Tatiana GomezKeymasterJuly 2, 2018 at 8:04 amPost count: 57
Sources of Feedback on Your TeachingFind out more about how feedback can affect your EFL classroom.
STEP 1: Let us know you’re going to participate in this think tank. Say hi to everyone and let us know your expectations of this article just by reading the abstract that was extracted from the article cited below.
SOURCES OF FEEDBACK ON YOUR TEACHINGKARL MILLSOMAbstractOne of the most important things to a positive career in education is professional development—essential to maintaining a high standard of teaching at all times. If you’re lucky, you might live somewhere with regular public workshops or work somewhere that provides in-house training. However, for many teachers, access to such programmes can be limited and registration costs can be prohibitive. That’s why I am writing about a cost-free way to stay at the top of your game.
Millsom, K. (2017, February 17). Sources of Feedback on Your Teaching. Retrieved July 2, from https://www.eflmagazine.com/sources-of-feedback-on-your-teaching/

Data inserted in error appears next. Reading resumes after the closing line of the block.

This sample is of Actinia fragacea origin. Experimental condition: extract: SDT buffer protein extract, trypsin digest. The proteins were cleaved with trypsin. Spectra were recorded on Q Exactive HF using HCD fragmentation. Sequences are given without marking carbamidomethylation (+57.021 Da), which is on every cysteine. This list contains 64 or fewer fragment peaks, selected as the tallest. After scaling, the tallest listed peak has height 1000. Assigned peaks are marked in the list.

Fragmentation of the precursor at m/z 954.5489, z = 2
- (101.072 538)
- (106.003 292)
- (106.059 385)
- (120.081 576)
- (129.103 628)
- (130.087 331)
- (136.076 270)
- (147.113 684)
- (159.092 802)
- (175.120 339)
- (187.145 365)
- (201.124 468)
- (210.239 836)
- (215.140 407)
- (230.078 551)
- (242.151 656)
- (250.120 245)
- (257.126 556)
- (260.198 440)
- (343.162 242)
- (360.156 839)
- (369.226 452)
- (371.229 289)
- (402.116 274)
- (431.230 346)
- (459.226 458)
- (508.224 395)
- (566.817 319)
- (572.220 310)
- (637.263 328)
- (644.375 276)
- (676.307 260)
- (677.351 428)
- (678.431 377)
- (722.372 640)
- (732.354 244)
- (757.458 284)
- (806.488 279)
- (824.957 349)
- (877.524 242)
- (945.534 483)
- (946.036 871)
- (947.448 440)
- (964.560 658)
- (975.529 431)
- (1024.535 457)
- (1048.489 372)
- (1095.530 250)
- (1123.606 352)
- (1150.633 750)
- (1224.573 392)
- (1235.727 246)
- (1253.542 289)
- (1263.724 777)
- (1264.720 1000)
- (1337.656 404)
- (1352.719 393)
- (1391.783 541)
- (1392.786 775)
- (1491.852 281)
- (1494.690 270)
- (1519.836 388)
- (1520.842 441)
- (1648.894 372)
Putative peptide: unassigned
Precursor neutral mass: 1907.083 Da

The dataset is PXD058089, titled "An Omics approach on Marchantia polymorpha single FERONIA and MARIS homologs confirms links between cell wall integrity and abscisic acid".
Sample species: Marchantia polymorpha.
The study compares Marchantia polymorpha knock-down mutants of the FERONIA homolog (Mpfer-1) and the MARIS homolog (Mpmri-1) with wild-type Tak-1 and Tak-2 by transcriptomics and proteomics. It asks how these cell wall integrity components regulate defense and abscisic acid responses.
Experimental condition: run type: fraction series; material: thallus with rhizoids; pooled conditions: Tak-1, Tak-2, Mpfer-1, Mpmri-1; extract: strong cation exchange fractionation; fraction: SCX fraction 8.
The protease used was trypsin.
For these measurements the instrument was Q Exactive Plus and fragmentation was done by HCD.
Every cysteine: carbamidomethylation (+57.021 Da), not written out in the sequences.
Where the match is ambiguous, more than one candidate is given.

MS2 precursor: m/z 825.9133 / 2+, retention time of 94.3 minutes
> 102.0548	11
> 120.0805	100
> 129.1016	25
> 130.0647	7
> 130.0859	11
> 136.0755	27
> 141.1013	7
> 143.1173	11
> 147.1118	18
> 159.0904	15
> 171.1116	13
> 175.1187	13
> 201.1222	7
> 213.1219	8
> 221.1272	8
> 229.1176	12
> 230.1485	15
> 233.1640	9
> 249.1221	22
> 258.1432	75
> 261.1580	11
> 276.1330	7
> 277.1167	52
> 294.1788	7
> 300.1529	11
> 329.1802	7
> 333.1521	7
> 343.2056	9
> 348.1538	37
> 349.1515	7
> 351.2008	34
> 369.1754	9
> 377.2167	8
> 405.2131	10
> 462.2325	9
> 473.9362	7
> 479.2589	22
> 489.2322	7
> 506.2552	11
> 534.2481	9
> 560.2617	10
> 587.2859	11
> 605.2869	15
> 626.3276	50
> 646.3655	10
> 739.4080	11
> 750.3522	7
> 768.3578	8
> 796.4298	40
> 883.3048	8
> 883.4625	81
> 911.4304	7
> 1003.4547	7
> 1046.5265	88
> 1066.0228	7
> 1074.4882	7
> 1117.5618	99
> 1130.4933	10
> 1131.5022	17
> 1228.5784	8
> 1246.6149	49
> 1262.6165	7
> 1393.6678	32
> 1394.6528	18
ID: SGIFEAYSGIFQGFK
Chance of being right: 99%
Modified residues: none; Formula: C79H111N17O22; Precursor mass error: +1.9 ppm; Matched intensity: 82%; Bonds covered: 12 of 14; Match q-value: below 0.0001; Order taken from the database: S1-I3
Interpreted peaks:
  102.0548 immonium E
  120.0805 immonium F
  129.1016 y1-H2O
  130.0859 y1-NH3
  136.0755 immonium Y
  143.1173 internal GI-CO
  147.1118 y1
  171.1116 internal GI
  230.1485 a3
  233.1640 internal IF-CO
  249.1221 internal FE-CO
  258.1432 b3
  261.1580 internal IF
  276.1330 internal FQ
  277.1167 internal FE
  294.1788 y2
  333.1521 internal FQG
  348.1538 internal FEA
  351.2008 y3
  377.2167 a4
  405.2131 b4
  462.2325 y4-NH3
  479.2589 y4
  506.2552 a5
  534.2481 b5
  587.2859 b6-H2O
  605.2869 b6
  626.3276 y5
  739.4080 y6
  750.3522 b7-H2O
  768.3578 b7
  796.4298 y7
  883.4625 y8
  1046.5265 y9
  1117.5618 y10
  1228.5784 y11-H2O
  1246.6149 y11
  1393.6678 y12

STEP 2: Download the article and take notes of the parts that most caught your attention. Let us know what you thought by answering the following questions.
Before you read:
- What sources for feedback can you have in the EFL classroom?
- Who do you think is responsible for collecting feedback in the EFL classroom?
After you read:
- What caught your eye? Let us know what you found the most interesting about this article.
- Based on the author, what are the kinds of feedback a teacher can get?
- Share with us how your institution collects feedback in your institution.
- How can you collect feedback on your own?
- How often do you collect feedback from your students?
- How often do you think you should collect feedback?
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